It’s often said that Iceland is a totally sustainable country when it comes to power as it uses renewable energy. And that’s true; over 90% homes gets their energy from geothermal sources but when it comes to companies and overall industry, the story gets a bit different. Only 27% of the energy in Iceland has a source in geothermal activity, whereas the majority of the rest is hydroelectric. You can’t skip the fact that it changes the environment and it certainly has its impact on the hydrologic ecosystem, but at the same time it’s way more efficient and eco-friendly than producing energy with fossil fuels. There are about 20 large hydroelectric power plants in Iceland and about 200 smaller ones.

Geysers and hot springs

It’s impossible not to mention these things while talking about Iceland. You might not be aware that the official term ‚geyser’ derives from Geysir, which is located in southwestern Iceland. It was the first geyser ever that was described in a printed source and the first one that was introduced to modern Europeans. Unfortunately its activity has greatly decreased; you can still admire Strokkur, Geysir’s neighbor which can hurl boiling water up to 40 meters.

Iceland is geologically a very young island; it’s still evolving and building itself. It’s located on the Mid-Atlantic Ridge which runs right through it. It’s typical for such lands to have many geothermal sources underneath their surface. On their way to the top, they heat up the groundwater which later can be seen as geysers, hot springs etc.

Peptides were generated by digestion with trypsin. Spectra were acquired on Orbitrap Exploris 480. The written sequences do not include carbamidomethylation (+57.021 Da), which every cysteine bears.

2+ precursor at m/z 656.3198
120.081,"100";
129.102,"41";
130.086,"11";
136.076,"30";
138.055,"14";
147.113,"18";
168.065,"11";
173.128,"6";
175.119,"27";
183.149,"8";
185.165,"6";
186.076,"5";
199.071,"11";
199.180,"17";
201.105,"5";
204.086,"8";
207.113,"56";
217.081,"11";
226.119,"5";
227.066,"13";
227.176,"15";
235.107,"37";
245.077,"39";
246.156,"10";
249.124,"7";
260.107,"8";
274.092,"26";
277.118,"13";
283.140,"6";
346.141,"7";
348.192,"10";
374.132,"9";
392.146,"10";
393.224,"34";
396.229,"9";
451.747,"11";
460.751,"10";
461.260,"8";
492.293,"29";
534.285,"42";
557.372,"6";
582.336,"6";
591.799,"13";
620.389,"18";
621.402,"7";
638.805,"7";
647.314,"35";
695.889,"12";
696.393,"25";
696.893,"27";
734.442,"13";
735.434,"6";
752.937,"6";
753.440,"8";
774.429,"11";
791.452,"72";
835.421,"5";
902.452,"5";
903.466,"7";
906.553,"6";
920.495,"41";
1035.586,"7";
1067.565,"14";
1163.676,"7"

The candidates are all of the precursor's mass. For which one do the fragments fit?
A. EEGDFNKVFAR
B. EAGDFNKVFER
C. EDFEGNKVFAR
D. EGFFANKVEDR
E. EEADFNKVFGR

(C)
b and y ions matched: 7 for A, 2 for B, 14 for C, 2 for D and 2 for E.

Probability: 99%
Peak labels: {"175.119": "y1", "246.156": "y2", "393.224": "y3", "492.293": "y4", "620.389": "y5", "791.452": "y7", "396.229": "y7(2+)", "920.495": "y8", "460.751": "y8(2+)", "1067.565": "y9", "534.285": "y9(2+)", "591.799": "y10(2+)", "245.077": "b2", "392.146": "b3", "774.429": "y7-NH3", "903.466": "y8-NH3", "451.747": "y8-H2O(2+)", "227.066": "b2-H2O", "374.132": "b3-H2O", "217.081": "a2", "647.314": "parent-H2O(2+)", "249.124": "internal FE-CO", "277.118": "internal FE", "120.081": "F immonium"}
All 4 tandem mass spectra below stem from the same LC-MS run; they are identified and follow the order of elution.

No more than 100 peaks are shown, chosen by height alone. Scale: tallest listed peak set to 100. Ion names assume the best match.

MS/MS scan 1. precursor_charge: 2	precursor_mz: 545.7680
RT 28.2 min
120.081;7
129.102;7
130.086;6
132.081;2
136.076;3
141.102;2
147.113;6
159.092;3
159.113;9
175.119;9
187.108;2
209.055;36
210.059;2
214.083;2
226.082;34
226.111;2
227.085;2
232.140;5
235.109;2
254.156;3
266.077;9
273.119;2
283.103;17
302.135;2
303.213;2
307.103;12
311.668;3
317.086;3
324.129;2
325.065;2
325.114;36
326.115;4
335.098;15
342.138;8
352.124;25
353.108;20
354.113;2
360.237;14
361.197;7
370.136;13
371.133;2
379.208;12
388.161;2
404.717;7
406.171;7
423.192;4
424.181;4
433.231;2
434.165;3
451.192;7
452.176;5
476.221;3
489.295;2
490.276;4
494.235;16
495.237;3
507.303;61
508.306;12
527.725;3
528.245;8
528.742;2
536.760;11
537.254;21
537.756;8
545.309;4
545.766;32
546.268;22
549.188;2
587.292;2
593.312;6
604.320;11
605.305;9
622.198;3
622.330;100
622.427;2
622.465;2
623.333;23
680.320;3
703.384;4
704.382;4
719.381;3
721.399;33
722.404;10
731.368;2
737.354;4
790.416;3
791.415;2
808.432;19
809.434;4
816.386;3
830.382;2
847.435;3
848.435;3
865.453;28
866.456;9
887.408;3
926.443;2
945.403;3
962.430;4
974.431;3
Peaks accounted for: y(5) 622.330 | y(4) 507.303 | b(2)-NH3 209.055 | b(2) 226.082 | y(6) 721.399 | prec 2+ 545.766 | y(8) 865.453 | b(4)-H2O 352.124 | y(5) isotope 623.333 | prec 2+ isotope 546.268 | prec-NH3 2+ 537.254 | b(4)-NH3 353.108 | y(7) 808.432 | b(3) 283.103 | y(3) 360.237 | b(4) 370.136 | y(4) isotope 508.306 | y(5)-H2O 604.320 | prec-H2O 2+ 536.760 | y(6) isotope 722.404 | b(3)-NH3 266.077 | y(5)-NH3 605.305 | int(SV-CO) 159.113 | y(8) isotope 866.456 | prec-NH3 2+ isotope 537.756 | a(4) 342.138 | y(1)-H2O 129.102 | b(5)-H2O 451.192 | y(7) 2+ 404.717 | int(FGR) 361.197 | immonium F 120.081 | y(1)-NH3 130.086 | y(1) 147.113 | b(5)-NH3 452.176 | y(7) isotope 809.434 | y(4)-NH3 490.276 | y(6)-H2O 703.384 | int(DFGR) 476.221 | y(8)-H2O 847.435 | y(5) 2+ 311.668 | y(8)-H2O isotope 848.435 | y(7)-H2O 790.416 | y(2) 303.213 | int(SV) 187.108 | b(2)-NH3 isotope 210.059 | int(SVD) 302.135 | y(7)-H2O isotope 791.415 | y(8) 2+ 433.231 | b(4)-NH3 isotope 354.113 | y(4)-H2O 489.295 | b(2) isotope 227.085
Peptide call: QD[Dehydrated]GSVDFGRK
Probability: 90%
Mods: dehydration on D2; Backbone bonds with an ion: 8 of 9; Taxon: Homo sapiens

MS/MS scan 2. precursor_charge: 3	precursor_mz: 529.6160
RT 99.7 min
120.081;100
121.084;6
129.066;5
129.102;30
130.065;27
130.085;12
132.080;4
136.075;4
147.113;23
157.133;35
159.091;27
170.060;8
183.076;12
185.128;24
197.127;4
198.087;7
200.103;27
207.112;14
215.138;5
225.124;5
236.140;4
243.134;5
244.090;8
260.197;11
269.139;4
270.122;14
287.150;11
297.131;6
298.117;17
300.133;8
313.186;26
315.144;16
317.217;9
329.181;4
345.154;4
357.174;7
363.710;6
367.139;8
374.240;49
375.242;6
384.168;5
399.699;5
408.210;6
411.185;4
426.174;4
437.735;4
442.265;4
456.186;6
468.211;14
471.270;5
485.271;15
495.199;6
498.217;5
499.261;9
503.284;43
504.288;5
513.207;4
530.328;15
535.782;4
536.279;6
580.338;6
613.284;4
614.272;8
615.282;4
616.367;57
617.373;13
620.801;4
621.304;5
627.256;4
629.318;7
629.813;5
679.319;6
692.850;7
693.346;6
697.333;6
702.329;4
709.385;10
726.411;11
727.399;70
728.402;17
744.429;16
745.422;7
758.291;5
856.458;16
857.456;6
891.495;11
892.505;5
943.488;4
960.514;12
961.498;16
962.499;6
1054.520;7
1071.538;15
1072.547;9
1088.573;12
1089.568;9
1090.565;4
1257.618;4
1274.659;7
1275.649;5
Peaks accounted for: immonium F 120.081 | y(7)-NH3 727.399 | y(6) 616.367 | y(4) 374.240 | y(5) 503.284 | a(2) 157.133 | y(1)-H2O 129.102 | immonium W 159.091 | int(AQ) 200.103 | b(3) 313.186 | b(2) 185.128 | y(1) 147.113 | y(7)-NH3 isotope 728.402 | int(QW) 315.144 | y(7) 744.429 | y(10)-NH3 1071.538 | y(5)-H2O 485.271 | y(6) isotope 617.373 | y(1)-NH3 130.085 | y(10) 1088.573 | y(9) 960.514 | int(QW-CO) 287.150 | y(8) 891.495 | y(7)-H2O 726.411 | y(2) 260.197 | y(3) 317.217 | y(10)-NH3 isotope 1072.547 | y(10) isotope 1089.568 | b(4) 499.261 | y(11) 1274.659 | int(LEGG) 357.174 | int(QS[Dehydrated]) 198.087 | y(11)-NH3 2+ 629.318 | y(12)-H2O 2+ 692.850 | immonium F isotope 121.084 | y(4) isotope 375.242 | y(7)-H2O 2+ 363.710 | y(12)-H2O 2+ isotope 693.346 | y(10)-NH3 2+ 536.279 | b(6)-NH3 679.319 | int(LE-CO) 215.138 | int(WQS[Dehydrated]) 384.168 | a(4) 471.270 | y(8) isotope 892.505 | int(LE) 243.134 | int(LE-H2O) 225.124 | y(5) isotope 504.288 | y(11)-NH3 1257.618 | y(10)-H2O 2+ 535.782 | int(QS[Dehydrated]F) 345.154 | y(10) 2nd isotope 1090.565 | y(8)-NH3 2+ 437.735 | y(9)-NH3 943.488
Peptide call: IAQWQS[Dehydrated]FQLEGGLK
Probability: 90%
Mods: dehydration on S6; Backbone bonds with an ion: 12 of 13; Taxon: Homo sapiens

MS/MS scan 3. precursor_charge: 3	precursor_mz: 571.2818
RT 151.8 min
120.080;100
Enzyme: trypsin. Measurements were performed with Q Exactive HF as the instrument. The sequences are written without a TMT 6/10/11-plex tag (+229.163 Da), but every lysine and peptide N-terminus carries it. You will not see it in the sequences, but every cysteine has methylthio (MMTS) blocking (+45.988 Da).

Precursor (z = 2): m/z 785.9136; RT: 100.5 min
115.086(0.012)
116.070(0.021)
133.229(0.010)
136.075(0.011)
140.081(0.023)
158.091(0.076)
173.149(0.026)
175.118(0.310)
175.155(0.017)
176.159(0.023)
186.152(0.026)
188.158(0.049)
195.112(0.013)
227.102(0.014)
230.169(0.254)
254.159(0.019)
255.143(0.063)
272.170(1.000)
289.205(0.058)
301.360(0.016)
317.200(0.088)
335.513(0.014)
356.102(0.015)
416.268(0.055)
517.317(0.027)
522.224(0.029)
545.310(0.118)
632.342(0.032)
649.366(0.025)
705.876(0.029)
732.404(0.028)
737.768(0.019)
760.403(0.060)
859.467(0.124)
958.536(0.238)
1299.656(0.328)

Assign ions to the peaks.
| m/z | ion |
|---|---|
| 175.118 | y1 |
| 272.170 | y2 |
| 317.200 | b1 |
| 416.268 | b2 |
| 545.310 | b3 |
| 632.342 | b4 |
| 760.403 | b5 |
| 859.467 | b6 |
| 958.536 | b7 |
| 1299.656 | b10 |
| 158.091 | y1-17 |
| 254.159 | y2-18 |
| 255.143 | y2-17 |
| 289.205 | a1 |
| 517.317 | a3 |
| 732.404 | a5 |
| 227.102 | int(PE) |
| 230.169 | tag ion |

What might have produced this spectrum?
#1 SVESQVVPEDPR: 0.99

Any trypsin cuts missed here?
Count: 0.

Besides the fact this sort of energy is used to produce power, it also has its use in SPA and wellness. It’s a huge part of Iceland’s tourism industry. There are numerous thermal baths all over the country, for example Blue Lagoon, Mývatn Nature Baths or newly open Vök Baths, which also happens to be eco-friendly. Besides such typical touristy places the Icelanders themselves religiously go to local swimming pools to relax at any time of the day.

The tap water

Drinking cold water straight from the tap is 100% safe in Iceland. There’s absolutely no need to buy the bottled one, which has been brought to the supermarkets due to the tourists demand. The tap water tastes extremely good, it’s free from chlorine, calcium or nitrate. About 95% of it comes from the 10-140m underground springs so it’s naturally filtered and never comes with any pollution. It’s also constantly monitored so if there’s any sort of sudden situation, you’ll definitely end up being informed. Just make sure not to drink, cook or brush your teeth with the hot water as it smells and tastes like rotten eggs as it contain sulphur. Don’t be afraid though to shower with it though, the smell goes away once you’re all dried up.

Being rich in such a gem as naturally pure water, Iceland has come up with an idea to fulfill the demand outside its borders. There’s no surprise that exporting bottled water is a growing industry in Iceland. The largest importers are claimed to be Canada, China, Denmark, Russia and the UK. There are also plans to export it to places that aren’t so lucky to have an access to clean drinkable water.